Vertical Growth 1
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Common Final Pathway

Fig. 9

In this field, the characteristic changes of the “common final pathway” are manifested in the epidermis (and in the sparse representation of nests of atypical cells). For the dermal component, the representation of loosely and widely spaced nests of atypical cells, as well as the confinement of those nests to an inflamed, widened papillary dermis are requisites in the definition of the common final pathway - a distinction seen in well advanced melanocytic premalignant dysplasias. The epidermal response is lichen planus-like. In addition, the epidermis shows lentiginous and junctional, marked melanocytic dysplasia. Individual neoplastic cells and small nests of neoplastic cells have migrated into the epidermis (i.e., pagetoid spread. The cells in the junctional components show loss of cohesion. The stroma of the papillary dermis is loosely fibrous and delicate. To the left of the center of the field, a small nest of neoplastic cells is represented in the dermis (level II invasion; level II pattern. The spaces among neoplastic cells in the epidermal as well as the dermal nests can be characterized as an expanded stroma (intercellular matrix). Certainly, the nests are “large.” There are lytic defects at the dermal-epidermal interface with loss of a defined basal layer; the superficial unit of the epidermis is hyperplastic (a defensive alteration associated with a lytic process affecting the basal unit - a lichen planus-like alteration). The fibrous stroma about the junctional and dermal nests is loose and delicate; it is an activated tumor stroma. To the left at the interface between the papillary dermis and the reticular dermis, there is a band of condensed firbous tissue in which the fibers and the fibroctytes are parallel to the epidermis; a band such as this is common at the deep margin of level III lesions in association with a vertical growth component; the patterns in this field do not qualify as vertical growth.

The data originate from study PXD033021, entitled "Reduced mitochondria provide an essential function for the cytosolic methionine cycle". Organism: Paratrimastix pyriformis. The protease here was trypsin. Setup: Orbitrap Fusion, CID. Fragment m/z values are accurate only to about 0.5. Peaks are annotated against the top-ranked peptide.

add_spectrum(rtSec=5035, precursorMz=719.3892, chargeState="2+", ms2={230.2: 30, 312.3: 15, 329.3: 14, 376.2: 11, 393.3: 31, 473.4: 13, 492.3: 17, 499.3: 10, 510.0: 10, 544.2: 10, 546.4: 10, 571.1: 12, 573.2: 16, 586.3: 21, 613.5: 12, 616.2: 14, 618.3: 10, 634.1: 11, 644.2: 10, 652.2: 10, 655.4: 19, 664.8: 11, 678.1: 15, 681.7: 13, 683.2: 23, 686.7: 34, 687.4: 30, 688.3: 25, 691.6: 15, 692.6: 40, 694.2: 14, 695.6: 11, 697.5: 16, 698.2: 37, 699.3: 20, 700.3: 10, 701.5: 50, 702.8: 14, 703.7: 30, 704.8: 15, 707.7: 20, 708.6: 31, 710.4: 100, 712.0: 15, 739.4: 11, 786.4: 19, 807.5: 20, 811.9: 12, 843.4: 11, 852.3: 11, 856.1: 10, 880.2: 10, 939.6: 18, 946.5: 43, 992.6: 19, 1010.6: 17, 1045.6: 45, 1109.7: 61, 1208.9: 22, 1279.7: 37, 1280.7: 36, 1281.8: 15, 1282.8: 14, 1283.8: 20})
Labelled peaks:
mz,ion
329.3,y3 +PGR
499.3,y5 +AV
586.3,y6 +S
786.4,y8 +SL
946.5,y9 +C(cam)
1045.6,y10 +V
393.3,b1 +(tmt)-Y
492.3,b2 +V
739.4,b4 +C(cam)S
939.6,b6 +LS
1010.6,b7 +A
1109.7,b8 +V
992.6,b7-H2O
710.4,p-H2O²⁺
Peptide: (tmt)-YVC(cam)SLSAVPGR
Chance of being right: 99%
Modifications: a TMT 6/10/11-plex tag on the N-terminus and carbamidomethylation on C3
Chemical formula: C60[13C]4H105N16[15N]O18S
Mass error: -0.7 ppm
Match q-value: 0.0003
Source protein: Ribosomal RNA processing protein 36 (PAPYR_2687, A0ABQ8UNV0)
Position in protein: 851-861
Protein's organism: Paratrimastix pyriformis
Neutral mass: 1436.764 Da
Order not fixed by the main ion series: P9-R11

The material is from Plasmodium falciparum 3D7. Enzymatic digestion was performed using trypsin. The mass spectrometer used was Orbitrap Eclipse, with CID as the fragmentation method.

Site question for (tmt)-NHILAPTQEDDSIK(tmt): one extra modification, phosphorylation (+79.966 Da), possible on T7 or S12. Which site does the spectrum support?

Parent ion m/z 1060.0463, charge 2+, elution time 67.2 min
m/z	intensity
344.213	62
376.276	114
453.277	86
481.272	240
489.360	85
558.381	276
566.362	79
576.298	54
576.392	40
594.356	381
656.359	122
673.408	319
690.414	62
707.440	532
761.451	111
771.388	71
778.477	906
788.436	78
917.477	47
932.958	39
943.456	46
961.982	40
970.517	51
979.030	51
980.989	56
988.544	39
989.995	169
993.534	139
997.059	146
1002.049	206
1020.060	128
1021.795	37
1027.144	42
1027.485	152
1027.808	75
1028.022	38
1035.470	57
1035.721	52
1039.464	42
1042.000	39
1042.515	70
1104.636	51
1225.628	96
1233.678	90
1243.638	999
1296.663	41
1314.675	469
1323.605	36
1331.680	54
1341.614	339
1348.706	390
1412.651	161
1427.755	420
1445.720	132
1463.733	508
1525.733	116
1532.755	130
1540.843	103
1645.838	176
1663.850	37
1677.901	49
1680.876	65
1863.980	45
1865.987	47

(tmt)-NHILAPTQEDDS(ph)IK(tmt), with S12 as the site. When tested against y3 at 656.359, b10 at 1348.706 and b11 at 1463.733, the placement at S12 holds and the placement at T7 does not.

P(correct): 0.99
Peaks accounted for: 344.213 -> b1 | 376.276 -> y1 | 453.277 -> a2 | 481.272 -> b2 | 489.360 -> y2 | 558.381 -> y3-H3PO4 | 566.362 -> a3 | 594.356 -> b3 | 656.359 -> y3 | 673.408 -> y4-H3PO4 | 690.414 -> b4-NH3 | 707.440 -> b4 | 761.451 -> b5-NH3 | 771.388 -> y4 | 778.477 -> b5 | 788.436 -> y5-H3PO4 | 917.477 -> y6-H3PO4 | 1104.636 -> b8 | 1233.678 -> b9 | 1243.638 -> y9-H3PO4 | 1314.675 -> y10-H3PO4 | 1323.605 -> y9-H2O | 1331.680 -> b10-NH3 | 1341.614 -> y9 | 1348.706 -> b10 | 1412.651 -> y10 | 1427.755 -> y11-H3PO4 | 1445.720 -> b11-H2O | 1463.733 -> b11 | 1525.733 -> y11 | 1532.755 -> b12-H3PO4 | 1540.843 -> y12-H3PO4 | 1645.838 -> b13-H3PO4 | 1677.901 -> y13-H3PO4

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Level II Patterns

(Patterns of Regression)

Fig. 10

In this example, the pattern of nests of cells in the center of the field is insufficient in regard to the number of nests and the spacing of the nests to be characterized as early variant vertical growth. The pattern qualifies as level II “invasion” but the character of the stroma and the epidermal response is clearly different from the pattern seen in Fig. 9. The stroma is condensed and fibrotic; the nests of cells are “entrapped.” The nest near the bottom of the field is outside the zone of sclerosis and sits upon the reticuar dermis. The cells of this nest have nevus-like qualities. The epidermal changes are of a type that might be encountered in a senescent lichenoid reaction. Inflammatory infiltrates are mild, spotty and perivascular; they are not intimately associated with the nests of neoplastic cells. Cytologic atypia is moderate. Small vessels are dilated. The stromal changes are indicative of host immune response and suggest that the lesion is static and may be committed to continued regression. This change, however, often is merely a focal change in a lesion that is other areas show changes more in keeping with a progressively evolving lesion.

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Variant Vertical Growth

(one of the variant patterns as described in concept of minimal deviation melanoma)

Fig, 11a